Fujifilm X-T4 Review
Fujifilm X-T4 First Impressions
We've spent a little time shooting with the brand new Fujifilm X-T4 mirrorless camera at the official Fujifilm UK press event in central London. Ahead of our full review, check out our detailed first impressions of using the Fujifilm X-T4 mirrorless camera now...
Launched a mere 18 months after the X-T3, the new X-T4 offers 3 new components and 3 main improvements when compared to its popular predecessor.
In-body Image Stabilisation (IBIS)
The biggest change is the incorporation of in-body image stabilisation (IBIS) for the first time in an X-T series body.
The first Fujifilm camera that had this feature was the now discontinued X-H1, which was launched back in 2017 to not-so-popular acclaim, mainly because it was much bigger in order to incorporate the IBIS unit.
Fujifilm's engineers have been hard at work in the intervening three years and have managed to drastically shrink the IBIS unit in the new X-T4, making it 30% smaller and 20% lighter than the one in the X-H1.
So while the X-T4 is 2.1mm wide, 5mm deeper and 68g heavier than the previous X-T3, it's nowhere near as large and heavy as the X-H1.
The new IBIS unit uses a smaller number of magnetic springs and magnets to achieve the reduction in size.
It also offers greater compensation than the X-H1, with the 5-axis system providing up to 6.5 shutter steps of compensation when used with 18 different XF lenses, 1.5 stops better than the X-H1.
Shutter Unit, 15fps Bursts
The X-T4 has a brand new shutter unit that allows it to shoot bursts at 15fps with the mechanical shutter, a marked improvement on the 11fps offered by the X-T3 and X-Pro3.
It also doubles the total number of actuations from150,000 to 300,000, and is much quieter in operation than the X-T3, being more akin to the X-H1, but without the over-responsive shutter release that that camera suffered from.
500-shot Battery Life
The brand new NPW235 battery increases the battery life from 390 shots on the X-T3 to 500 on the X-T4.
It's a physically larger, 2200mah battery, so you can't use your old X-T3 batteries in this new model.
There's also a new VG-XT4 battery grip which holds a further 2 batteries, which increases the overall battery life to a whopping 1450 shots (no, we don't know where the extra 50 shots went either).
Rather cleverly, you can charge all 3 batteries at once via the camera's USB-C port.
As you've probably guessed, you can't use previous battery grips on the X-T4, or the new grip on older cameras.
Eterna Bleach Bypass Film Simulation
The new Eterna Bleach Bypass film simulation makes its debut on the X-T4.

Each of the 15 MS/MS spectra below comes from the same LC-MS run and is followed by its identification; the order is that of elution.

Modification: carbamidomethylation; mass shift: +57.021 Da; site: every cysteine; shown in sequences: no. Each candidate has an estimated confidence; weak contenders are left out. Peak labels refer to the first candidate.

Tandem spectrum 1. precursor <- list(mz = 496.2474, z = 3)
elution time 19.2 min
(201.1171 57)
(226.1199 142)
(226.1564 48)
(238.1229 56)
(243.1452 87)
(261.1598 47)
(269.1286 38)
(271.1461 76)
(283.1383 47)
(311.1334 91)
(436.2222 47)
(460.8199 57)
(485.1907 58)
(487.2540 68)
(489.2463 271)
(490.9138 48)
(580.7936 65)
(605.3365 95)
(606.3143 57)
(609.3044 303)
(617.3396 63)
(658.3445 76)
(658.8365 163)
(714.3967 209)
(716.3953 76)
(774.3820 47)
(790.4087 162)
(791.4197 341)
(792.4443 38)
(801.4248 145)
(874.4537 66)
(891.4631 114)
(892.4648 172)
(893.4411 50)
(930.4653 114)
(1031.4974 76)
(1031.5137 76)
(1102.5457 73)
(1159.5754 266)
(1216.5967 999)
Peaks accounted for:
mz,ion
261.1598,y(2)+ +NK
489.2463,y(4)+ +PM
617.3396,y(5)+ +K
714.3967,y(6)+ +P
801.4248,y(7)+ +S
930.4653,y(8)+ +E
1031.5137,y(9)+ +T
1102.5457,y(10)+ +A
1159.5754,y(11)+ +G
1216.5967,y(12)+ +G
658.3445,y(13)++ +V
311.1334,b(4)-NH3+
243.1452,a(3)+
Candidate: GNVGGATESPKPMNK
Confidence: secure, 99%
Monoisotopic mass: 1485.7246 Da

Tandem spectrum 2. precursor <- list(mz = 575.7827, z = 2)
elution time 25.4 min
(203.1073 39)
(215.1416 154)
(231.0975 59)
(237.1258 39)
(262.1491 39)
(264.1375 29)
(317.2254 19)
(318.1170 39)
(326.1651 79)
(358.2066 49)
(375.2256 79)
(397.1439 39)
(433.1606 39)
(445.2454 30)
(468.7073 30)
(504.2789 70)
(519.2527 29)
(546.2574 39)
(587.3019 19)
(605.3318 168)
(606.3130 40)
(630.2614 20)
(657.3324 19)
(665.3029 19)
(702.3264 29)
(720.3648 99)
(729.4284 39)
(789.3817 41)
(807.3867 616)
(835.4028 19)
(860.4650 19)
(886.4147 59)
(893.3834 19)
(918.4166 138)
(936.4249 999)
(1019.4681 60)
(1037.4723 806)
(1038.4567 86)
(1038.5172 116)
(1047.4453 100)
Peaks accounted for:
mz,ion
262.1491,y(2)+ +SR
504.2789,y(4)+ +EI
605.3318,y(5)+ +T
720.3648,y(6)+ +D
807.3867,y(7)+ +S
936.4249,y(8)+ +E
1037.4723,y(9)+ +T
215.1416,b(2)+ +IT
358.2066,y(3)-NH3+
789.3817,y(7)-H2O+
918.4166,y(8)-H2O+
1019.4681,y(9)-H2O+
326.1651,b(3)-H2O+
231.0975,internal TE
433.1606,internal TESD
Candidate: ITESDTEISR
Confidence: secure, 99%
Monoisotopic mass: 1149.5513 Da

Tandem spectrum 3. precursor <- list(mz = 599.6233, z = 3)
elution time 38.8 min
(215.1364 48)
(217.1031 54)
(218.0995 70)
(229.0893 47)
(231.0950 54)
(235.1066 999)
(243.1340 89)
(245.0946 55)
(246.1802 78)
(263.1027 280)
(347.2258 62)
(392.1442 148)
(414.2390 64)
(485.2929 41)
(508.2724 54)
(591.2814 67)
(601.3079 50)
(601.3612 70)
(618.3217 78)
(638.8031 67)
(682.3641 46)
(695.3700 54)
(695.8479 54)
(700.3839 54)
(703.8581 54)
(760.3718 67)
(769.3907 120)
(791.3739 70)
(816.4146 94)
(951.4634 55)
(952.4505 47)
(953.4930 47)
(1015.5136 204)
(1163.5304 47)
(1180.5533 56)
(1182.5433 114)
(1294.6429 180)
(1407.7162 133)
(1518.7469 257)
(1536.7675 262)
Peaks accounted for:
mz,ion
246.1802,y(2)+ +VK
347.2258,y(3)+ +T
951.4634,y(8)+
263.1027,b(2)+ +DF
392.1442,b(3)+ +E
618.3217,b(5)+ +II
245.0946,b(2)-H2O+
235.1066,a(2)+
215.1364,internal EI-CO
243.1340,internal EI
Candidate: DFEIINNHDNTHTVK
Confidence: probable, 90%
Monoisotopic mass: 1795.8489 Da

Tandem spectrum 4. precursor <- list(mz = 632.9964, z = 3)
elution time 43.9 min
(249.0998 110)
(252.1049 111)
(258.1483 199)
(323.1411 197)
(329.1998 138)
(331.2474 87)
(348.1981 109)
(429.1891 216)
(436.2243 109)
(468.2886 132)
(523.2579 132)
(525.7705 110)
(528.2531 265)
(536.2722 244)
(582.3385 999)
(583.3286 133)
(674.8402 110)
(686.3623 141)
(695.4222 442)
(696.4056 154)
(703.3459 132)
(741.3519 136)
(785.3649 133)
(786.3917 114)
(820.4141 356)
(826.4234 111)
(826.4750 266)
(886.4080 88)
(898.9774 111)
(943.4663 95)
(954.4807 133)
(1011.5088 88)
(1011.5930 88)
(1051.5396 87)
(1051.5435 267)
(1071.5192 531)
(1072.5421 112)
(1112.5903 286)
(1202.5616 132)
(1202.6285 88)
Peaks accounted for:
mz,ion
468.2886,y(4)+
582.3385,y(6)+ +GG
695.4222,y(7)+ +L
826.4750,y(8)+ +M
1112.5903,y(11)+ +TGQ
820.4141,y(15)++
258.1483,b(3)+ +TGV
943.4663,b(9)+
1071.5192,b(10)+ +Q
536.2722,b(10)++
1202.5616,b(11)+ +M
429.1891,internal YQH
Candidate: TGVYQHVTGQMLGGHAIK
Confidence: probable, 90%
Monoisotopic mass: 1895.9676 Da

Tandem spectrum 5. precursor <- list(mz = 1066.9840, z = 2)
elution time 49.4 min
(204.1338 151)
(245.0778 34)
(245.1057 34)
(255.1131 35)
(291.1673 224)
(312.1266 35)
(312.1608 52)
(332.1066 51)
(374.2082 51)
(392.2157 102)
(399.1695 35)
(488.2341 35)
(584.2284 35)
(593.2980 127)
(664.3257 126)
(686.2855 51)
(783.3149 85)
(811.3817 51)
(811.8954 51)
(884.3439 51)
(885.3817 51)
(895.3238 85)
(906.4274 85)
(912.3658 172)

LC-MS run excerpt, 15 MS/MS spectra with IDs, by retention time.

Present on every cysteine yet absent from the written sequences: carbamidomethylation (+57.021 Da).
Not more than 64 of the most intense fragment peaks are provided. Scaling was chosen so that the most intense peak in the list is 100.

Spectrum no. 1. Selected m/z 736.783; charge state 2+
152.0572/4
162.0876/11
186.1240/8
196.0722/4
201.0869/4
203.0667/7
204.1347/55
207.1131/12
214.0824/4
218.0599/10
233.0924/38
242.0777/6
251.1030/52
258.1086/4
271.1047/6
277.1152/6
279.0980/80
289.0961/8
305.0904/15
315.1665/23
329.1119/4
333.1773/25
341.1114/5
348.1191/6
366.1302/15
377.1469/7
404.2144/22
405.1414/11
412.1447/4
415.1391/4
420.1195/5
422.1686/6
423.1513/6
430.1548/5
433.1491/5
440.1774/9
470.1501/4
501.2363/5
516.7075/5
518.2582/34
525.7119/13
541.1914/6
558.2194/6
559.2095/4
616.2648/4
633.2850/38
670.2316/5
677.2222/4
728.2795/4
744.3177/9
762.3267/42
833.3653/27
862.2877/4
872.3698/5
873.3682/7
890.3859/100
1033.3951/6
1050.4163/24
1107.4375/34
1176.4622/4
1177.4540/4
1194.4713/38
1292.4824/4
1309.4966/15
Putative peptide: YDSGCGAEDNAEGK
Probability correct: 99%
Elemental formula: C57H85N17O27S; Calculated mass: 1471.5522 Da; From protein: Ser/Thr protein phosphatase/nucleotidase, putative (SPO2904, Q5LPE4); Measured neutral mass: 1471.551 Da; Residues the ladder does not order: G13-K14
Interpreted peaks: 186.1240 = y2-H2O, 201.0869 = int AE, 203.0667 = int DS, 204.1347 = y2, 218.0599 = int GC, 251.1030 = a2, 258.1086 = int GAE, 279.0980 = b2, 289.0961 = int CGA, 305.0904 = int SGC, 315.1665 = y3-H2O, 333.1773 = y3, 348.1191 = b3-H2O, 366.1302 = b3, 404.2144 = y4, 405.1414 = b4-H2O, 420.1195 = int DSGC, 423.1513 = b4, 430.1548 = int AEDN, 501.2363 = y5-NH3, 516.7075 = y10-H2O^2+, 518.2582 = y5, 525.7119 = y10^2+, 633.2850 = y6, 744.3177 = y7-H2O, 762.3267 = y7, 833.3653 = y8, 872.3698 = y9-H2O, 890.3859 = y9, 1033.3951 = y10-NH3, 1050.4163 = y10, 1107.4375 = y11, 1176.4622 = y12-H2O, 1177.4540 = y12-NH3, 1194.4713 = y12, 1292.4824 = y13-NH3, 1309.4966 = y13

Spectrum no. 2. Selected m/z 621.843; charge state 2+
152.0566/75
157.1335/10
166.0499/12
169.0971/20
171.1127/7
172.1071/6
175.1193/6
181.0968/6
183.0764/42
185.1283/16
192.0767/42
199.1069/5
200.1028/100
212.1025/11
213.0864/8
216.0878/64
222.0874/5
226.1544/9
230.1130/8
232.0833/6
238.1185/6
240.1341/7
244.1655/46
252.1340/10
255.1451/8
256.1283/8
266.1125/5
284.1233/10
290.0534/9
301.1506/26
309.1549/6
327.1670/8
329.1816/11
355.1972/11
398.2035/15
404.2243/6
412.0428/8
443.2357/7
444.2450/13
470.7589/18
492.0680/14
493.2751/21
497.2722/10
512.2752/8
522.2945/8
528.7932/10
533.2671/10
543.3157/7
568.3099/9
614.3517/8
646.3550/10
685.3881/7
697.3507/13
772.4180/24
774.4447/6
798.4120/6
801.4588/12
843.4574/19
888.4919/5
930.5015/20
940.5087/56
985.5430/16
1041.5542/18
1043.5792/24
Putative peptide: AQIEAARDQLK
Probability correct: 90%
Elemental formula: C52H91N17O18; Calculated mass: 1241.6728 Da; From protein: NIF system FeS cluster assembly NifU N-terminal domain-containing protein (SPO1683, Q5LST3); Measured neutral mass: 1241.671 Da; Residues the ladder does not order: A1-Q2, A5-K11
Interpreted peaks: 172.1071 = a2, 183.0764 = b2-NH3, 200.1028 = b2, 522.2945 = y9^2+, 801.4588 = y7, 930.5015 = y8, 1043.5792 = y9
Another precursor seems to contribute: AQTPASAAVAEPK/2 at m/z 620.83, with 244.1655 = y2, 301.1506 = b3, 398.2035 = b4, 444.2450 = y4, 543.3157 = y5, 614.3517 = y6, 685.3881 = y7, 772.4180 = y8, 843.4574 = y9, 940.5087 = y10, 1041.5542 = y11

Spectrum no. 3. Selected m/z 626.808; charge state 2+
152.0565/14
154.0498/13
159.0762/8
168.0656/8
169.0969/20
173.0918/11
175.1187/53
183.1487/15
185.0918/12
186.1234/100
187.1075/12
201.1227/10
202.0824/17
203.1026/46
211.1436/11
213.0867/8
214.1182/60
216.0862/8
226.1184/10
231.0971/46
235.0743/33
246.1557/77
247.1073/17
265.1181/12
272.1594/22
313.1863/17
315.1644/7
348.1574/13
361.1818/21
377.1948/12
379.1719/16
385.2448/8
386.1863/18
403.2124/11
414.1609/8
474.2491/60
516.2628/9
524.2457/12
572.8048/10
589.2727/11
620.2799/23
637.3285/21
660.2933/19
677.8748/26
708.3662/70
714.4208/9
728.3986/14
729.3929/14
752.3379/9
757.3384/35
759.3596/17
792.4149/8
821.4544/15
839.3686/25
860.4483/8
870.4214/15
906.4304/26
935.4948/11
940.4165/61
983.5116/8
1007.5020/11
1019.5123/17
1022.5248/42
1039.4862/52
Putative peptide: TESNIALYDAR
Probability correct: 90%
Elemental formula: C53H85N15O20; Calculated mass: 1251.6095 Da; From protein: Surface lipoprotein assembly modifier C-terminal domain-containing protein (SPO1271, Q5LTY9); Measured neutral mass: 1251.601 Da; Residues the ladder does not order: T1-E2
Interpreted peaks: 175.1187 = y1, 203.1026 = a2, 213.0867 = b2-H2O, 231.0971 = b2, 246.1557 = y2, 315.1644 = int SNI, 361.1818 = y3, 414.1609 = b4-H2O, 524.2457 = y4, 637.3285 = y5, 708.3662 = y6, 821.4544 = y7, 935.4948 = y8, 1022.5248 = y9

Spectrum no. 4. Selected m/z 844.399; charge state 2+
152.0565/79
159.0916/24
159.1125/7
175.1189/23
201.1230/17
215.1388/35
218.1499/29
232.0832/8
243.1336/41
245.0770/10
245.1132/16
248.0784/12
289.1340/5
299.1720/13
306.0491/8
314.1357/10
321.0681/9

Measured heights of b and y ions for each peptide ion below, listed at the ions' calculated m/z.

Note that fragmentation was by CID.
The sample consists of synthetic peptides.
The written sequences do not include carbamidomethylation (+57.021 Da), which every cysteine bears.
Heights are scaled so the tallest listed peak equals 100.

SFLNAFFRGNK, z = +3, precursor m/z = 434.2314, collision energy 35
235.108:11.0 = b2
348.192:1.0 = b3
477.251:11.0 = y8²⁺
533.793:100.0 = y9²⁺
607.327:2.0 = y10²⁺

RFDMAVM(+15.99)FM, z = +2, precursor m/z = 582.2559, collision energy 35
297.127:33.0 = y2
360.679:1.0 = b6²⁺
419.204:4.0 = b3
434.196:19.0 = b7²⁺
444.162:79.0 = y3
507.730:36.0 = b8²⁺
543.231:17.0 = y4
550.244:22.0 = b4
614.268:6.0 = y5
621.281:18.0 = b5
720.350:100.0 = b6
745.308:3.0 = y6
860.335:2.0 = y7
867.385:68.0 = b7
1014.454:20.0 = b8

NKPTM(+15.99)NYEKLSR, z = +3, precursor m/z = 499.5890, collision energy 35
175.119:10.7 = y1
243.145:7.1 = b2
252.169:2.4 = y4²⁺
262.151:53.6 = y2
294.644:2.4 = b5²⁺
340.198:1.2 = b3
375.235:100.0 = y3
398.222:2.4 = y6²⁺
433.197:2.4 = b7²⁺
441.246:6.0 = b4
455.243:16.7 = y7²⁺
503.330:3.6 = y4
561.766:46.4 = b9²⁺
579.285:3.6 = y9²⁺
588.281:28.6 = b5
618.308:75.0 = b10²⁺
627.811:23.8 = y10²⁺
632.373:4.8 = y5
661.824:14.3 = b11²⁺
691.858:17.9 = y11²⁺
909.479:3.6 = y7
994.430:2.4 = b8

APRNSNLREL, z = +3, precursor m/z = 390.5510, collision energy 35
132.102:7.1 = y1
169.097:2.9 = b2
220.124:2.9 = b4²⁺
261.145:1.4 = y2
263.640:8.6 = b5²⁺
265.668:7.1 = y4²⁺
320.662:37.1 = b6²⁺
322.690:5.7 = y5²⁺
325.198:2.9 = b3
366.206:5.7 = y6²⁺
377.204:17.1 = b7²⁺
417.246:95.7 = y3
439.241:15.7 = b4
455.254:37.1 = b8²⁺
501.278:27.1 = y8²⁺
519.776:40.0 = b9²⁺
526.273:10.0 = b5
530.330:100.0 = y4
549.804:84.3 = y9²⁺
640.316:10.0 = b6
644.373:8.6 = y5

This is principally aimed at videographers who want a similar look to films like Seven, Saving Private Ryan and Fight Club, providing a hard tonality to the footage.
Fujifilm were tight-lipped about whether or not this new film stock would be rolled out across other X-series cameras, but we'd be surprised if it wasn't made available in a future firmware update.
Best Ever Autofocusing
While the AF system itself hasn't been changed, with the same number of points and placement as the X-T3, a new algorithm means that the new X-T4 can now obtain focus in as little as 0.02 second, making it the fastest X-series camera ever.
It also offers improved face and eye detection and more accurate and reliable AF tracking, with Fujifilm UK claiming that the autofocusing system on the X-T4 is now as good as any of its main mirrorless rivals.
Greatly Enhanced Movie Mode
Video recording is the area that has seen the greatest number of improvements, 12 in total, making the X-T4 a much more capable camera in this regard than its predecessor.
Chief amongst these is the brand new 1080p/240p, 10x slow-motion modem and the incorporation of a digital image stabiliser which works in conjunction with the in-camera and lens-based systems.
Other key video improvements include IS Mode Boost, separate still/movie modes accessed by a dial on top of the camera, different Quick menus for each mode, and a headphone socket on the battery grip and a USB-C to headphone adapter provided in the box.
Other key improvements to the X-T4 include a new 1.62 million pixel vari-angle touchscreen LCD, a lockable eye-cup that's 40% more rigid, and a detachable SD card slot cover.
Check out our hands-on gallery of photos of the Fujifilm X-T4 camera
Fujifilm X-T4 - Image Quality
The Fujifilm X-T4 has exactly the same 26 megapixel APS-C sized BSI image sensor as its predecessor and the X-Pro3, so still image and movie quality should be the same, so much so that Fujifilm UK didn't even mention once them during their launch presentation.
We've already shot an extensive gallery of sample JPEG and Raw images and movies for you with a pre-production version of the X-T4 which you can check out, and we'll be bringing you even more sample images when we get our hands on a final review sample.
Take a look at some sample JPEG and Raw images and movies taken with the Fujifilm X-T4 camera
Fujifilm X-T4 - Early Verdict
It may not be the first X-series camera to offer IBIS, but the new X-T4 is the first one to do so without having to compromise the X-series's key mantra of being compact and portable, something that the X-H1 found out to its cost.
Sure, the X-T4 is a little bit bigger and heavier than the X-T3, but we'd definitely trade that slight loss of portability for the greater shooting flexibility that IBIS provides for both stills and video.
Add in much longer battery life, faster burst shooting with the mechanical shutter, longer shutter lie, better autofocusing and enhanced movie mode, and it's clear that the X-T4 represents another step forwards for the X-series, even if it doesn't look all that different to its predecessor.
What do you think - does the X-T4 offer enough new features and improvements to tempt you to upgrade or switch systems? Leave a comment below!